FRANK MANKIEWICZ: I think what he was saying was, ''You Hollywood people who crave respectability do not want the country to think about and talk about and dwell upon the fact that you're all Jews, and that many of your key executives and directors and writers are now refugees from Germany.'' And he was right, they didn't want that, so they pulled the movie.
NARRATOR: Louis B. Mayer assembled his fellow studio chiefs and, in their name, he offered eight hundred thousand dollars to buy the negative for the express purpose of burning it. RKO begged for a meeting with Hearst, and nervously postponed the premiere. Meanwhile, the real owners of the studio--the money men who held the stock--gathered in New York.
ROBERT WISE: I got a call from my boss one Monday morning, saying, ''Listen, there's a great urgency that you go to New York with this print of Kane because they need it back in New York very, very urgently. You must get on a plane and go.'' And I was told I was to take the print of the picture to the Music Hall, where they had a projection theater there. Now, these were the chairman of the boards, the head men of all the major studios, and their lawyers. The purpose of it was to see, after looking at the picture, whether the companies would say to RKO, ''In the interest of our film industry, put this film on the shelf, don't release it.'' That was the first time I realized the film was really in danger.
Orson was there. Orson knew what was up; it wasn't that he was there just by accident. He knew that this was a very crucial point in the film's history, and he spoke to them for a few minutes before we started, and I always have to laugh to myself to think that I was the only person in Hollywood that saw Orson give one of his greatest performances.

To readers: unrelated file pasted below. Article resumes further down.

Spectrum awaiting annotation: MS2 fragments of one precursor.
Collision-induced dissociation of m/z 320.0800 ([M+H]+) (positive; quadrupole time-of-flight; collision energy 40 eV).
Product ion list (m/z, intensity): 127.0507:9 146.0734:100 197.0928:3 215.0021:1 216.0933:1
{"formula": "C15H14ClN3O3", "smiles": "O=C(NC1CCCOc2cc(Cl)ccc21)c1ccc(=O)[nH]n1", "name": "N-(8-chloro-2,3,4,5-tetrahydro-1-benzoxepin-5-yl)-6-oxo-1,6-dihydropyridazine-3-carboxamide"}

NARRATOR: With a stirring oration about the tyranny loose in the world and value of free speech in the U.S., Welles won out in the New York meeting. The last thing these men of business needed was a public fight over the Bill of Rights. Citizen Kane would be released and now it was a real Orson Welles project. The film was a cause célèbre.
WILLIAM HERZ: None of us were really concerned. We really didn't know what was in store. I went to--we went to a screening at Radio City in one of those private rooms. There were more celebrities than I've ever seen in my life. We all felt it was the greatest picture we'd ever seen.
NARRATOR: Welles meant to ride this wave like every other--straight onto the front page. As RKO still delayed the release, Welles threatened his own lawsuit. He announced that his money men would go L.B. Mayer one better. They'd buy Kane for a million dollars and show it themselves. Kane's delay gave him time for a new play on Broadway and a radio series. His ratings were soaring. And meanwhile, he planned another picture, no less than the life of Christ, Welles in the title role. When the theater chains started turning down Kane, Welles fired off a message to RKO: ''Show it in tents. It'll make millions--the film your theater won't let you see.''